This chapter discusses many of the emotions that can surface at reunion and offers suggestions to deal with them. All the conflicting feelings that you may experience can be overwhelming and confusing. While reunion is different for each individual, many reuniting birth family members share the same feelings and struggles.
Here are some of the many emotions that often surface at reunion:
Where fear is present, wisdom cannot be. ~ Lactantius
One of the most destructive emotions present in adoption is fear. Although fear is a natural reaction to certain situations, we make unwise decisions if we allow our fear to control our decision making. Fear of a new situation is to be expected, but how we handle the emotion is more significant. Being educated about what to expect can reduce the fear level.
With an impending reunion, you may worry that your heart is on the line. You may be fearful about taking the risk to allow yourself to reconnect with your birth family member. No one wants to be hurt or rejected. All of these fears are 100% normal!
It can be a devastating blow for birth parents to realize that the very act which was supposed to insure a good life for their child (adoption) may have created a lifetime of issues for them.
Some birth mothers feel a sense of having been betrayed by their families and/or society for the misinformation that they received before placing their children for adoption. Nothing that they were told about adoption may suddenly match their reality.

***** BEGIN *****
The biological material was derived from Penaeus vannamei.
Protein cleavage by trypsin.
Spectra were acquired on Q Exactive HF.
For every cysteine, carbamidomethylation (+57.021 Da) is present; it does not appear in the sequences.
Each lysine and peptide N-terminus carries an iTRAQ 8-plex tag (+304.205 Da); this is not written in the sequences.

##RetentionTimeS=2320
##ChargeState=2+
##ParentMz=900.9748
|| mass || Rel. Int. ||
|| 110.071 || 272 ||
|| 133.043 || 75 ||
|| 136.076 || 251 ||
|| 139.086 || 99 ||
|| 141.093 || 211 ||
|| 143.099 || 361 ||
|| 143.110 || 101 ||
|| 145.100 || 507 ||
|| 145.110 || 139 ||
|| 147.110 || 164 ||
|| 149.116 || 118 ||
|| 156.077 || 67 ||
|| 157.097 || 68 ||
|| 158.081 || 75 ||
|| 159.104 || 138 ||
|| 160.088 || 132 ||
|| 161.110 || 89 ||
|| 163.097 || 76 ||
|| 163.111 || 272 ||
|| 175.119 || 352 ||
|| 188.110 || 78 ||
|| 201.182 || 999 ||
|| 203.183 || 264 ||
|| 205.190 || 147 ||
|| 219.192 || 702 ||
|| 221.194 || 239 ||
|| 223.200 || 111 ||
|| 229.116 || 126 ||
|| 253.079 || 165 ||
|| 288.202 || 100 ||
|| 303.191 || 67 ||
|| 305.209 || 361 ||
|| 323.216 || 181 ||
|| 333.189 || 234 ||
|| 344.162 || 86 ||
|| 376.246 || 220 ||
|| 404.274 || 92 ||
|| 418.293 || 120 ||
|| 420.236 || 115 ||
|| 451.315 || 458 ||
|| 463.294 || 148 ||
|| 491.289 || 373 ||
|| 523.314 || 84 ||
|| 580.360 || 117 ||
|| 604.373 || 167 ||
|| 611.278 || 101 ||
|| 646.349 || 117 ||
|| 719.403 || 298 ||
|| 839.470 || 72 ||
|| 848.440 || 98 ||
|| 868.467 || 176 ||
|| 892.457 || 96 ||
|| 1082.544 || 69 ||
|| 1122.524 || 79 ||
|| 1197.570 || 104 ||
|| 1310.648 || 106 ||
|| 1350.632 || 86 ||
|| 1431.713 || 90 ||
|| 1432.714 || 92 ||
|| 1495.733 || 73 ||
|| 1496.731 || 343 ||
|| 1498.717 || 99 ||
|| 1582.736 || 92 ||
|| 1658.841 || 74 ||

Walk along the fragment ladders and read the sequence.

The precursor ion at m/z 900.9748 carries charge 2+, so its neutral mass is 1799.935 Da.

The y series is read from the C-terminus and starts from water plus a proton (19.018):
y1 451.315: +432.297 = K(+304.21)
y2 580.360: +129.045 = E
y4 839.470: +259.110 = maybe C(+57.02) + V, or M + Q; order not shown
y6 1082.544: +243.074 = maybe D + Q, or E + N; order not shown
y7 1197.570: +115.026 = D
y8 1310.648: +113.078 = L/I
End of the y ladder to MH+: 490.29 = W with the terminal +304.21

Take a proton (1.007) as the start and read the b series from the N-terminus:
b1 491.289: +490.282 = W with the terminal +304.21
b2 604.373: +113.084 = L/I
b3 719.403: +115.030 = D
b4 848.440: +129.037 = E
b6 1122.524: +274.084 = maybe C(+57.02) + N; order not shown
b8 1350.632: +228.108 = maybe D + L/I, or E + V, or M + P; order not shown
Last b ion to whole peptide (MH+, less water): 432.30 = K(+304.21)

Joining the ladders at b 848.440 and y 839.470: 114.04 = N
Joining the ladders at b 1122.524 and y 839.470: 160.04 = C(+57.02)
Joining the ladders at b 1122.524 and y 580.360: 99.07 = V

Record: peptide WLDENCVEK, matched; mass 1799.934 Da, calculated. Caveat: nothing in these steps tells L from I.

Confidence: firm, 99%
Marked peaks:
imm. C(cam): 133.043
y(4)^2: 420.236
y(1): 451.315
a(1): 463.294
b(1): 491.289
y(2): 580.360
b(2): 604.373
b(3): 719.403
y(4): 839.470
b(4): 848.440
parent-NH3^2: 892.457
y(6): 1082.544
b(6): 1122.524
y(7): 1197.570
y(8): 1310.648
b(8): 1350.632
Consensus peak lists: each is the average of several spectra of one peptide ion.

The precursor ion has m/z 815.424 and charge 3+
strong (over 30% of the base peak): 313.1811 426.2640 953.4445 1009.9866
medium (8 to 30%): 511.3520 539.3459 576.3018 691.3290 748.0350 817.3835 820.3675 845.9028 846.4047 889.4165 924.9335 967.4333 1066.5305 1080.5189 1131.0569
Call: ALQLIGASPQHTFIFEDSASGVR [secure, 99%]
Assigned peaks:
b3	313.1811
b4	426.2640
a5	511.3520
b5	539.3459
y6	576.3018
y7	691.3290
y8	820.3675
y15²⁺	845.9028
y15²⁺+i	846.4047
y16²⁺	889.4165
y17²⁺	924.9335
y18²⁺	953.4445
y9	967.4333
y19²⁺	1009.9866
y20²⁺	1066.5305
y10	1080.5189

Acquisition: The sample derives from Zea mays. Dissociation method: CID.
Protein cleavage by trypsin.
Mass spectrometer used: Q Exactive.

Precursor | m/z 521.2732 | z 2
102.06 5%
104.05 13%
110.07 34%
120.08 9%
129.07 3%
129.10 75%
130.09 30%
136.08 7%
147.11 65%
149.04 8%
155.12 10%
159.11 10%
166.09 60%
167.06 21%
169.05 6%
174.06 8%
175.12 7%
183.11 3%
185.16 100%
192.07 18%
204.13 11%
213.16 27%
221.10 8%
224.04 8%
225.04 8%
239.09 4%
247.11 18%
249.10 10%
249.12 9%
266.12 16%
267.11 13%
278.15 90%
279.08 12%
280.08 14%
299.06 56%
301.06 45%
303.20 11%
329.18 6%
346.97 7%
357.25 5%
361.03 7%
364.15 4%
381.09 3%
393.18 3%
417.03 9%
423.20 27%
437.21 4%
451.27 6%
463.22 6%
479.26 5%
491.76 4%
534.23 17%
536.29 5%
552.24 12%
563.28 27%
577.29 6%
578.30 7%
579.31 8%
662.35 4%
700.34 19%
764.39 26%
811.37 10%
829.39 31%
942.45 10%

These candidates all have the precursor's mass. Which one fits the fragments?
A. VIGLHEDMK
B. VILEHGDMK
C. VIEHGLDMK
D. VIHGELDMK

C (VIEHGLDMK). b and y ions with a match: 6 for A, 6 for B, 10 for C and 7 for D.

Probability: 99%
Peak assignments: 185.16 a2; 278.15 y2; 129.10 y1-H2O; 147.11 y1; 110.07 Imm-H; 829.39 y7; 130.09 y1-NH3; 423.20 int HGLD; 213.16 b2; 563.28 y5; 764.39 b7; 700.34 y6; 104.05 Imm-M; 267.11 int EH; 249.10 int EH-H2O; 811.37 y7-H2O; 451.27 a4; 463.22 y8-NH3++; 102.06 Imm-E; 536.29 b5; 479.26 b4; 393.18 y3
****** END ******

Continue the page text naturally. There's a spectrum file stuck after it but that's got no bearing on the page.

For adoptees at reunion, there are often concerns about betraying the parents who raised them. They may feel guilt for wanting or needing to reconnect with their birth family. Loyalty issues can present an extremely challenging dilemma for adoptees. However, wanting to reconnect with birth family is an instinctive need, and entirely normal. The need to know your life story is not unusual, and quite healthy. It is also natural to care about your adoptive parents’ feelings and not wish to hurt them.
As far as loyalty issues, it speaks well of adoptees when they are concerned about not breaching any sense of loyalty to the parents who raised them, i.e., their adoptive parents. However, it is not being disloyal to want to know your other family (your birth family).
If guilt serves as a reminder to slow us down and help us treat people in the best possible manner, it can be a useful emotion. When we allow guilt to paralyze us and freeze our actions, it can be a destructive emotion.
© Excerpted from the Adoption.com Guide to Search and Reunion, published by Adoption Media, LLC
Credits: Jan Baker
Note: Our authors are dedicated to honest, engaged, informed, intelligent, and open conversation about adoption. The opinions expressed here may not reflect the views of Adoption.com.